#2 Minimum wage hikes increase unemployment
Low-skilled workers who would be employable at a low wage become unemployable at an artificially higher wage. And that explains the perverse cruelty of minimum wage laws: it inflicts the greatest harm on the very workers it is allegedly designed to help.
Similar to my first point, a minimum wage hike reduces the quantity by labor because employers can’t afford to pay everyone the increased wages. Therefore, companies have to lay-off people in order stay afloat. Also, if we begin to think about the future with the increase of artificial intelligence, minimum wage laws incentivize companies to use AI rather than people to save on costs.
As an aside, for those who love to point to the Scandinavian countries as the paragon of “the ideal society,” keep in mind that Switzerland is one of the few modern nations without a minimum wage law. As of December 2019, Switzerland’s unemployment sits at a meager 2.1%. The last time Americans saw unemployment rates that low was in the Coolidge administration when unemployment was 1.8%. By the way, there was no federal minimum law implemented during the Coolidge era.
#3 Minimum wage hikes harm low-skilled workers
If the government raises the minimum wage, the higher wages can lure more skilled workers to compete for jobs they may have once avoided. A college student who wouldn’t have taken a McDonald’s job for $9 an hour may find it worthwhile at $15 an hour, leaving fewer opportunities for, say, an uneducated immigrant from South America. Going back to the aforementioned impact of the Seattle minimum wage ordinance, researchers at the University of Washington reported:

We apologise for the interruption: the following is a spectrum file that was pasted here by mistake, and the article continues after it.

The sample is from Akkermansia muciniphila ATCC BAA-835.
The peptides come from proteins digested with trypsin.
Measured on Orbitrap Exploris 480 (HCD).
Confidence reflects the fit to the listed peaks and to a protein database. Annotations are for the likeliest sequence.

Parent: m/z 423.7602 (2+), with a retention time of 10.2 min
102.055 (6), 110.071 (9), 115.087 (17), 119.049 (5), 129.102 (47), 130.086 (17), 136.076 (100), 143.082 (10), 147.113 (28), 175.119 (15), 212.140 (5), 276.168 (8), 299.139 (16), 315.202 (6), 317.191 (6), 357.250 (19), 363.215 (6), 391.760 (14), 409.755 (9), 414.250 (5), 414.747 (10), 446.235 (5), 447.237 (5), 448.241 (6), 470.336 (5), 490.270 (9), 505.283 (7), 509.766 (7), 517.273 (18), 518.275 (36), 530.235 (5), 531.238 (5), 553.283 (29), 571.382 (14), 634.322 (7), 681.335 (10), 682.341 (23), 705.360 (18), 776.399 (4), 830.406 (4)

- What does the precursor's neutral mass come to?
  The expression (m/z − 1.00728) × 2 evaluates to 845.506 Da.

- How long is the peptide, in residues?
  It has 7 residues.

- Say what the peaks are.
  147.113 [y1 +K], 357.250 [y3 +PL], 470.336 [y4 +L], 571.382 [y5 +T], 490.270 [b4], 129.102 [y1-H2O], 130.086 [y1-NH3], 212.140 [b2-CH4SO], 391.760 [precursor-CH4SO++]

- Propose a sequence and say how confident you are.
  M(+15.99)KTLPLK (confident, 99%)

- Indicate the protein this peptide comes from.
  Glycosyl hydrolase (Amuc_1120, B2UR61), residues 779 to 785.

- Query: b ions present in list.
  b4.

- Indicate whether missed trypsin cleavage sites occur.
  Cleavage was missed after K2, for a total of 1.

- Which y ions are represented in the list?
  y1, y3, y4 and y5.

“Our preferred estimates suggest that the Seattle Minimum Wage Ordinance caused hours worked by low-skilled workers (i.e., those earning under $19 per hour) to fall by 9.4% during the three quarters when the minimum wage was $13 per hour, resulting in a loss of 3.5 million hours worked per calendar quarter. Alternative estimates show the number of low-wage jobs declined by 6.8%, which represents a loss of more than 5,000 jobs. The work of least-paid workers might be performed more efficiently by more skilled and experienced workers commanding a substantially higher wage.”
And this highlights the essence of the economic logic that explains why the most vulnerable workers (low-skilled, uneducated, teenagers, etc.) are the group that is most harmed by minimum wage laws — those laws artificially raise the wages of low-skilled workers without increasing their productivity, and therefore significantly reduce their employability relative to higher-skilled workers.
#4 Minimum wage hikes hurt the oppressed
Many people don’t realize that in 1930, the unemployment rate for blacks was lower than the white unemployment. It’s unbelievable because people assume that racism was so persistent in 1930, it ought to have left most if not all blacks without any opportunity for employment. Despite rampant racism, however, there were more black workers than white workers.